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The Institutional Risk Analyst

© 2003-2024 | Whalen Global Advisors LLC  All Rights Reserved in All Media |  ISSN 2692-1812 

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WGA Releases Top 50 Bank Index | What's in Your ETF?

February 26, 2024 | During a discussion last week on Behind the Markets, Jeremy Schwartz of Wisdom Tree asked how we feel about the banking industry. Our reply was that we would generally stay short most banks, but that does not mean that every bank stock is falling in value. Indeed, that is precisely the key point that investors should remember. Not all banks or companies are the same and not all follow the herd.

Years back at Institutional Risk Analytics, our pal Dennis Santiago in LA liked to say that the banking industry is a coral reef. The industry supports many different types of business models, large and small. 

To help investors and other interested parties parse the difference between one bank and another, we published the WGA Bank Indices over the weekend. Big H/T to our friends at Thematic for getting it done. It's been years since we actually had to wait for a computer to finish a job. Indices are big.

Unlike traditional price-weighted indices which are biased toward larger stocks, the WGA Bank Indices employ a quantitative and qualitative scoring methodology. The scores for each bank are then arrayed using a pure constituent weighting system. This ensures that the highest scoring banks have the greatest impact on the Indices regardless of size.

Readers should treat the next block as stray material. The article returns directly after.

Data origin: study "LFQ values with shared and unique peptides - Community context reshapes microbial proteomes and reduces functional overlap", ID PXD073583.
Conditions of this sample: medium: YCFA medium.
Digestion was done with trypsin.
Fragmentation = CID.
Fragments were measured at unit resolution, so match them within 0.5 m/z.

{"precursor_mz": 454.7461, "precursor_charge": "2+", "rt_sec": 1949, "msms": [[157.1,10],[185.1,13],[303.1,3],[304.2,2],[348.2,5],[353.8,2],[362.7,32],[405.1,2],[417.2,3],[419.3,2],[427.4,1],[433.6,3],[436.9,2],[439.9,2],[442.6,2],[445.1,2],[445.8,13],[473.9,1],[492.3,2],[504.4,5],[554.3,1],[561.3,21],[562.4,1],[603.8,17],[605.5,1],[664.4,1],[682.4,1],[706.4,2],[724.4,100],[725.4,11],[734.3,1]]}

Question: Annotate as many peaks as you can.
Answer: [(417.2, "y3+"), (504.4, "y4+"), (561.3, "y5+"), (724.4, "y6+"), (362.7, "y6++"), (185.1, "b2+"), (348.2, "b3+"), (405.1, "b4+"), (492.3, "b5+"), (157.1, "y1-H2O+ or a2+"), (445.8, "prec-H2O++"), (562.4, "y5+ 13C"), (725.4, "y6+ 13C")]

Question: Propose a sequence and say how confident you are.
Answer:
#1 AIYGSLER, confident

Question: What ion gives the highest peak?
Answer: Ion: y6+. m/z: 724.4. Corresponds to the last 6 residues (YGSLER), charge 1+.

Most Wall Street indices tend to buy “representative” baskets of stocks. These baskets inevitably include stocks based upon size rather than quality. Compare the 24 components of the Invesco KBW Bank ETF (KBWB) with the WGA Top 25 Bank Index (WBXXVPSW). Then look at the divergence in terms of performance.  The banks in the WBXXVPSW self-select based on market and operational factors and the results speak for themselves.

WGA Bank Top 25 Index (WBXXVPSW)

The difference between KBWB and WBXXVPSW is that with the latter we don’t include banks in the bottom half of the industry distribution when measured against classical market and financial tests. No sad doggies like Citigroup (C) or Bank of America (BAC). Indeed, is it not remarkable that virtually all of the exchange traded funds and passive strategies focused on financials make no attempt to differentiate among banks based upon market or financial performance?

If we look at the WGA Bank Top 25 Bank Index, the difference between the Wall Street view and what investors actually want to see is striking. If you ask your friendly investment bank to show you the top ten US banks, they’ll probably serve up a list based upon total assets or maybe market capitalization. But don’t ask any of the conflicted investment banks and fund sponsors to make critical judgements about banks or companies when it comes to returns to investors.

Michael Green, Chief Strategist at Simplify Asset Management, said famously: "If you think about it, passive investing operates on the simplest set of instructions possible. If I give you money then buy. If I ask for money then sell." But the way that Wall Street often interprets these simple instructions is to buy everything without distinguishing between superior and inferior stocks.

“I view the markets as fundamentally broken,” said manager David Einhorn on Barry Ritholtz's Masters in Business podcast via Bloomberg earlier this year. "Passive investors have no opinion about value. They're going to assume everybody else has done the work.”